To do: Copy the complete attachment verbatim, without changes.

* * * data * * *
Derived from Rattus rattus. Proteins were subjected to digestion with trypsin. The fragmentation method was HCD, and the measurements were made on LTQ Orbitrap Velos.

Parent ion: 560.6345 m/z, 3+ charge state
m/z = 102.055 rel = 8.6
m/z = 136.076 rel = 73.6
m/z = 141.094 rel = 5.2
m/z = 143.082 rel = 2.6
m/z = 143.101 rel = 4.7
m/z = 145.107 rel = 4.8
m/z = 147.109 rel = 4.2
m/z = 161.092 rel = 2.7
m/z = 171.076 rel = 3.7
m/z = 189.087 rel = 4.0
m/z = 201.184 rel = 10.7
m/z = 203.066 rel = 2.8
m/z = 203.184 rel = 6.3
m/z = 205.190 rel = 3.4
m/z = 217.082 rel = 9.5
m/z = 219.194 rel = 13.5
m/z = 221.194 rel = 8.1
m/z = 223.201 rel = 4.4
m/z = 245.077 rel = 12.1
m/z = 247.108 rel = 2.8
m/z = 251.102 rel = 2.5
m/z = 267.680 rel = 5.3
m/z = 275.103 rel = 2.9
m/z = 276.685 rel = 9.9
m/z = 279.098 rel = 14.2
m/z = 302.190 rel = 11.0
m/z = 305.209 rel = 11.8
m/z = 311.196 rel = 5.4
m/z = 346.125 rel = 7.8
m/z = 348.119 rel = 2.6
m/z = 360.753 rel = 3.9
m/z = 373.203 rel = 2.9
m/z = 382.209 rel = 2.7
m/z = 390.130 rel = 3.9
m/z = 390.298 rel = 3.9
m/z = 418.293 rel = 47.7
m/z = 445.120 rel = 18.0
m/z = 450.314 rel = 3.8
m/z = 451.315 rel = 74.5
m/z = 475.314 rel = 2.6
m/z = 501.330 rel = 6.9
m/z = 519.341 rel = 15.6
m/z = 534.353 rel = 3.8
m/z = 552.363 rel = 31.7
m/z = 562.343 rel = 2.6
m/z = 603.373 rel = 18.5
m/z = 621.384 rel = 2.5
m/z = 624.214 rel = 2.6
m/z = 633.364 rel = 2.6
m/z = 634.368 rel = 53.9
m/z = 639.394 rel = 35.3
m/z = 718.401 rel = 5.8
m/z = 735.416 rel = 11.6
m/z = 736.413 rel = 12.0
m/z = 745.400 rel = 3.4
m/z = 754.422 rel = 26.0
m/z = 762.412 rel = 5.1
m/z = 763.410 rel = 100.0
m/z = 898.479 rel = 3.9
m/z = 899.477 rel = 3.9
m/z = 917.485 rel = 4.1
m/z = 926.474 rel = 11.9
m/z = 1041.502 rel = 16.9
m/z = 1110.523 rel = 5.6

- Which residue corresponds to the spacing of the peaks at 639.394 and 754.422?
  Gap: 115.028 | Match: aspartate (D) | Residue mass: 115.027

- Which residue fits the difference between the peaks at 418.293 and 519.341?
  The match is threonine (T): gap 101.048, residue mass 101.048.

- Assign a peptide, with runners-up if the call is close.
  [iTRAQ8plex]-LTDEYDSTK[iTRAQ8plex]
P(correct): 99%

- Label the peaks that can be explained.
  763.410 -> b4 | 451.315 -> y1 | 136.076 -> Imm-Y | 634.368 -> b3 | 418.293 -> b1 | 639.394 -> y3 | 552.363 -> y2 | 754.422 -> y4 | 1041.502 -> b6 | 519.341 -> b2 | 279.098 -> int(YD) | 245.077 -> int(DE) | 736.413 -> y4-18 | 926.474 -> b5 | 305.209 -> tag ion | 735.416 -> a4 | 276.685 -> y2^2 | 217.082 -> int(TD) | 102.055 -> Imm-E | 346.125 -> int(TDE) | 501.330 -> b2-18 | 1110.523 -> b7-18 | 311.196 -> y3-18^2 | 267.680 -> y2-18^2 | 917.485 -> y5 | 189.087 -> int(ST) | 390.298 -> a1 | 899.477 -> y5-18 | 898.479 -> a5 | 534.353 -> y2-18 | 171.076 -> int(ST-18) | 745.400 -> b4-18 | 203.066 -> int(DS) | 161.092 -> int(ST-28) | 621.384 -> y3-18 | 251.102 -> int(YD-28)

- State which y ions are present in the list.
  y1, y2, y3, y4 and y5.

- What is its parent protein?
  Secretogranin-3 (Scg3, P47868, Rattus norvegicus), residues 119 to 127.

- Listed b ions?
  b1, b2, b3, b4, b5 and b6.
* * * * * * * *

Derived from Rattus rattus. Proteins were subjected to digestion with trypsin. The fragmentation method was HCD, and the measurements were made on LTQ Orbitrap Velos.

Parent ion: 560.6345 m/z, 3+ charge state
m/z = 102.055 rel = 8.6
m/z = 136.076 rel = 73.6
m/z = 141.094 rel = 5.2
m/z = 143.082 rel = 2.6
m/z = 143.101 rel = 4.7
m/z = 145.107 rel = 4.8
m/z = 147.109 rel = 4.2
m/z = 161.092 rel = 2.7
m/z = 171.076 rel = 3.7
m/z = 189.087 rel = 4.0
m/z = 201.184 rel = 10.7
m/z = 203.066 rel = 2.8
m/z = 203.184 rel = 6.3
m/z = 205.190 rel = 3.4
m/z = 217.082 rel = 9.5
m/z = 219.194 rel = 13.5
m/z = 221.194 rel = 8.1
m/z = 223.201 rel = 4.4
m/z = 245.077 rel = 12.1
m/z = 247.108 rel = 2.8
m/z = 251.102 rel = 2.5
m/z = 267.680 rel = 5.3
m/z = 275.103 rel = 2.9
m/z = 276.685 rel = 9.9
m/z = 279.098 rel = 14.2
m/z = 302.190 rel = 11.0
m/z = 305.209 rel = 11.8
m/z = 311.196 rel = 5.4
m/z = 346.125 rel = 7.8
m/z = 348.119 rel = 2.6
m/z = 360.753 rel = 3.9
m/z = 373.203 rel = 2.9
m/z = 382.209 rel = 2.7
m/z = 390.130 rel = 3.9
m/z = 390.298 rel = 3.9
m/z = 418.293 rel = 47.7
m/z = 445.120 rel = 18.0
m/z = 450.314 rel = 3.8
m/z = 451.315 rel = 74.5
m/z = 475.314 rel = 2.6
m/z = 501.330 rel = 6.9
m/z = 519.341 rel = 15.6
m/z = 534.353 rel = 3.8
m/z = 552.363 rel = 31.7
m/z = 562.343 rel = 2.6
m/z = 603.373 rel = 18.5
m/z = 621.384 rel = 2.5
m/z = 624.214 rel = 2.6
m/z = 633.364 rel = 2.6
m/z = 634.368 rel = 53.9
m/z = 639.394 rel = 35.3
m/z = 718.401 rel = 5.8
m/z = 735.416 rel = 11.6
m/z = 736.413 rel = 12.0
m/z = 745.400 rel = 3.4
m/z = 754.422 rel = 26.0
m/z = 762.412 rel = 5.1
m/z = 763.410 rel = 100.0
m/z = 898.479 rel = 3.9
m/z = 899.477 rel = 3.9
m/z = 917.485 rel = 4.1
m/z = 926.474 rel = 11.9
m/z = 1041.502 rel = 16.9
m/z = 1110.523 rel = 5.6

- Which residue corresponds to the spacing of the peaks at 639.394 and 754.422?
  Gap: 115.028 | Match: aspartate (D) | Residue mass: 115.027

- Which residue fits the difference between the peaks at 418.293 and 519.341?
  The match is threonine (T): gap 101.048, residue mass 101.048.

- Assign a peptide, with runners-up if the call is close.
  [iTRAQ8plex]-LTDEYDSTK[iTRAQ8plex]
P(correct): 99%

- Label the peaks that can be explained.
  763.410 -> b4 | 451.315 -> y1 | 136.076 -> Imm-Y | 634.368 -> b3 | 418.293 -> b1 | 639.394 -> y3 | 552.363 -> y2 | 754.422 -> y4 | 1041.502 -> b6 | 519.341 -> b2 | 279.098 -> int(YD) | 245.077 -> int(DE) | 736.413 -> y4-18 | 926.474 -> b5 | 305.209 -> tag ion | 735.416 -> a4 | 276.685 -> y2^2 | 217.082 -> int(TD) | 102.055 -> Imm-E | 346.125 -> int(TDE) | 501.330 -> b2-18 | 1110.523 -> b7-18 | 311.196 -> y3-18^2 | 267.680 -> y2-18^2 | 917.485 -> y5 | 189.087 -> int(ST) | 390.298 -> a1 | 899.477 -> y5-18 | 898.479 -> a5 | 534.353 -> y2-18 | 171.076 -> int(ST-18) | 745.400 -> b4-18 | 203.066 -> int(DS) | 161.092 -> int(ST-28) | 621.384 -> y3-18 | 251.102 -> int(YD-28)

- State which y ions are present in the list.
  y1, y2, y3, y4 and y5.

- What is its parent protein?
  Secretogranin-3 (Scg3, P47868, Rattus norvegicus), residues 119 to 127.

- Listed b ions?
  b1, b2, b3, b4, b5 and b6.